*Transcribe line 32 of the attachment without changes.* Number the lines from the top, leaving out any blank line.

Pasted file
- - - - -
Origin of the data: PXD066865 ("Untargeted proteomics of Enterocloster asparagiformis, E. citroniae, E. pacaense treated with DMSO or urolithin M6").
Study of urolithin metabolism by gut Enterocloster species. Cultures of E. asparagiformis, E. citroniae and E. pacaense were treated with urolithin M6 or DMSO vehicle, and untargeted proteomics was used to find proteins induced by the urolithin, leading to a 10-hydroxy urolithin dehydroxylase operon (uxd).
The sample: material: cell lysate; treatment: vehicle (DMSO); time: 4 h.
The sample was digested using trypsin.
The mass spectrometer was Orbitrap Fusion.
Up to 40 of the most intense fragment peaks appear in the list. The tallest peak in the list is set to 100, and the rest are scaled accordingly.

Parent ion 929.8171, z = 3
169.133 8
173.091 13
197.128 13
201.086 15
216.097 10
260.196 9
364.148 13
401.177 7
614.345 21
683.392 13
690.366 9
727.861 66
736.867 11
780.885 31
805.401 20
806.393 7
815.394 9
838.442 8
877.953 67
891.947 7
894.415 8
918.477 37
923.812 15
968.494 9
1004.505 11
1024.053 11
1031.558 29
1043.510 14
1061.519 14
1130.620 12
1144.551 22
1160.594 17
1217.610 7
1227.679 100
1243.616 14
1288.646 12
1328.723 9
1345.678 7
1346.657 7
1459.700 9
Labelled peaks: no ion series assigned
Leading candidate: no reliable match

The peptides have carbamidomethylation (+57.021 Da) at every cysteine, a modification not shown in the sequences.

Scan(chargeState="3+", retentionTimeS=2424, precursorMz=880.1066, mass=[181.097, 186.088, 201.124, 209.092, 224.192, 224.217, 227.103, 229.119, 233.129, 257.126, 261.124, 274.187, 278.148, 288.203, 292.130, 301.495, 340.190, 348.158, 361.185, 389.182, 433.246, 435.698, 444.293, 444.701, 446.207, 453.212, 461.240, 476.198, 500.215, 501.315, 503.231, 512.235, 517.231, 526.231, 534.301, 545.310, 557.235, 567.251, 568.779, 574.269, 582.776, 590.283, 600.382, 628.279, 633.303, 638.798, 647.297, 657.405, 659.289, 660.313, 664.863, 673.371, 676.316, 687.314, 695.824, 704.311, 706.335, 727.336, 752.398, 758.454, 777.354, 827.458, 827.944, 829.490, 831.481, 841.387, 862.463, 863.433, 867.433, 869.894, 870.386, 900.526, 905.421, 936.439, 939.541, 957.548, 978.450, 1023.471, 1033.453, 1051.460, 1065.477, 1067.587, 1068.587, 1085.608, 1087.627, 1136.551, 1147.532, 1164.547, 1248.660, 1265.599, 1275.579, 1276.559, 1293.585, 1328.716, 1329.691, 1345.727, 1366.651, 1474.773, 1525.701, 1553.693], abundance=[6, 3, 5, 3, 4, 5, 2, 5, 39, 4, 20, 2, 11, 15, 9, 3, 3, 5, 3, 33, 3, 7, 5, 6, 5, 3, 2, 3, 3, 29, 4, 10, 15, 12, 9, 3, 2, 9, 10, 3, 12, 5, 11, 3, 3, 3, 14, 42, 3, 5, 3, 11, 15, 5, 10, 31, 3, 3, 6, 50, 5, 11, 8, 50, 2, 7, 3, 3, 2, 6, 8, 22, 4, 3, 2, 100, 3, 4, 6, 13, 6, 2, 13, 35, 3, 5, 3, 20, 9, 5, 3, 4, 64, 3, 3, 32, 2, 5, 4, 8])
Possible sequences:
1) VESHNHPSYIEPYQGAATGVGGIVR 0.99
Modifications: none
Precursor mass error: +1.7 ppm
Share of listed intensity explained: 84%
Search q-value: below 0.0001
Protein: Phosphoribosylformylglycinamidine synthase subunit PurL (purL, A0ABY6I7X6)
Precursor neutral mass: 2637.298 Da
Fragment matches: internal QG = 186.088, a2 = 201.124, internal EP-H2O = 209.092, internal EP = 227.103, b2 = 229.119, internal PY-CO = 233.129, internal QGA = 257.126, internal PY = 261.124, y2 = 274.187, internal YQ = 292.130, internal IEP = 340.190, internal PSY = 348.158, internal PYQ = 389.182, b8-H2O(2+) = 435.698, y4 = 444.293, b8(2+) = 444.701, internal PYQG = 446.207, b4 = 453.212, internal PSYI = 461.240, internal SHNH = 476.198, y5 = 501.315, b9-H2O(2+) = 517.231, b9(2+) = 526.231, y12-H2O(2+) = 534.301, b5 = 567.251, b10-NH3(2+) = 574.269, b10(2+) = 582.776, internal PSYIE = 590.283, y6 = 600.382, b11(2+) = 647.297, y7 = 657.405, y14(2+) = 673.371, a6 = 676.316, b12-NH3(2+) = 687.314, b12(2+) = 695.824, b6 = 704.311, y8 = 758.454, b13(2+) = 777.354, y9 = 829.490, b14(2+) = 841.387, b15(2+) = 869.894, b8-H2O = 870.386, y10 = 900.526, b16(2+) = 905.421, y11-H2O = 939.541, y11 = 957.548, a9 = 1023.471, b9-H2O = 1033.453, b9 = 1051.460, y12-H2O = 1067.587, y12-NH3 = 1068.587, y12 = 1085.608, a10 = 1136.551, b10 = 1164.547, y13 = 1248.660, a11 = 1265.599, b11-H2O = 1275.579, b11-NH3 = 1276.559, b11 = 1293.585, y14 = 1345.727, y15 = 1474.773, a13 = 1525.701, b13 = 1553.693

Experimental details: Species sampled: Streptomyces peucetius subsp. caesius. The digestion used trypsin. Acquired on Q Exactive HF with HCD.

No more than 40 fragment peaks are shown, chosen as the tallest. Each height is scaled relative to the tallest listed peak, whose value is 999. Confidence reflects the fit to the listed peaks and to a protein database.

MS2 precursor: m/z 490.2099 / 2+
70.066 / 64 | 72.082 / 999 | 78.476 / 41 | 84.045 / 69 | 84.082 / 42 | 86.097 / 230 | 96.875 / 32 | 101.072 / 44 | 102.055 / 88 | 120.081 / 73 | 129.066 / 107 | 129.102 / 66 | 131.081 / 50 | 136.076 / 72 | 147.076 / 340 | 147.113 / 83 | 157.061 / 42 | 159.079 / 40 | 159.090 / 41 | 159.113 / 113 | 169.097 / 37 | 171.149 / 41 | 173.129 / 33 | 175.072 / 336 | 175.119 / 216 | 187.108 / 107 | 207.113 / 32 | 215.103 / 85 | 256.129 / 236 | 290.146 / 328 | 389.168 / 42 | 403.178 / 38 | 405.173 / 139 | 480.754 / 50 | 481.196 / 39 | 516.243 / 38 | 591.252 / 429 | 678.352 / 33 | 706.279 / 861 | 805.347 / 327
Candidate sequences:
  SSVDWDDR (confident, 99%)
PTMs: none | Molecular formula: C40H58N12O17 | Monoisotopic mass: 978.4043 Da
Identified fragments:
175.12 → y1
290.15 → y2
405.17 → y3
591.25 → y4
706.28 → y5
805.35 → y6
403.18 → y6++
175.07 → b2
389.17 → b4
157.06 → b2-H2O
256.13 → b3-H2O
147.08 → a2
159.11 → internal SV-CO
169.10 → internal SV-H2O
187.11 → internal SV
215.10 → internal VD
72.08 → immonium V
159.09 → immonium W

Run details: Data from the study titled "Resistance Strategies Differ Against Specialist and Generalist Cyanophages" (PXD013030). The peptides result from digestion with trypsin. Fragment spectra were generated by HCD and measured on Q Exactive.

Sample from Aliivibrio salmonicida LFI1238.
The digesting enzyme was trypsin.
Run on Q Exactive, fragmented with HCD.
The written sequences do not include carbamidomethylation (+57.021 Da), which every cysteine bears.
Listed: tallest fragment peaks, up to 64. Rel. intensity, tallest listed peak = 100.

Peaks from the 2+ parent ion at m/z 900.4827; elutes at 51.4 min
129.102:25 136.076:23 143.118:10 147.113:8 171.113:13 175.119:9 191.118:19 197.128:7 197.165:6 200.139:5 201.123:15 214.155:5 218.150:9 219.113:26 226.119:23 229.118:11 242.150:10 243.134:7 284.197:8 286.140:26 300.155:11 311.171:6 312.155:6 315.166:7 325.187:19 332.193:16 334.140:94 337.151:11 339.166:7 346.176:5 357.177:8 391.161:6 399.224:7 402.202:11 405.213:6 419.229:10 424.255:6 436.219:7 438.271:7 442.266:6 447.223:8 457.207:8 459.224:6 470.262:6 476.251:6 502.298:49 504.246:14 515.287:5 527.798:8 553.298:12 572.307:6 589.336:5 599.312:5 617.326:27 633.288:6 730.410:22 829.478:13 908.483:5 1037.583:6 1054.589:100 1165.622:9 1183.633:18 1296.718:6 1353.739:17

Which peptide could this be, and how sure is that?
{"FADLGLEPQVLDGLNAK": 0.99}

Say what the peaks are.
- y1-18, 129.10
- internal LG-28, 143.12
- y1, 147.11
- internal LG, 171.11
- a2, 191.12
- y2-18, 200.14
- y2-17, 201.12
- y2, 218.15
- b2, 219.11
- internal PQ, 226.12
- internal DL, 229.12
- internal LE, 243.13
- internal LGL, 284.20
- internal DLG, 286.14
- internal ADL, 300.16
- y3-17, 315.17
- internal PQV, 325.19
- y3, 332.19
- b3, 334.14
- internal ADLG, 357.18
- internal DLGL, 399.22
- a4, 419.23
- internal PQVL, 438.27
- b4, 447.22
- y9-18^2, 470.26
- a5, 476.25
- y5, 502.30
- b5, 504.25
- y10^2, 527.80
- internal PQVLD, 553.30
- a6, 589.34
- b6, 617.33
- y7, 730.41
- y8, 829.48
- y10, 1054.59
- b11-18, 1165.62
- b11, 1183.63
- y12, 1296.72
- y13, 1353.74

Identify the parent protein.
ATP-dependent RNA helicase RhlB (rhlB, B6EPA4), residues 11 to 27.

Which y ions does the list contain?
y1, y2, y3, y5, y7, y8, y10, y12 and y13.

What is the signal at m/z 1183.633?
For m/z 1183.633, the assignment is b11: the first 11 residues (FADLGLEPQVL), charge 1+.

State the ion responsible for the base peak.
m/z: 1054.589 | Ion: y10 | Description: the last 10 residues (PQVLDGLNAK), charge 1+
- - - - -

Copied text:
1004.505 11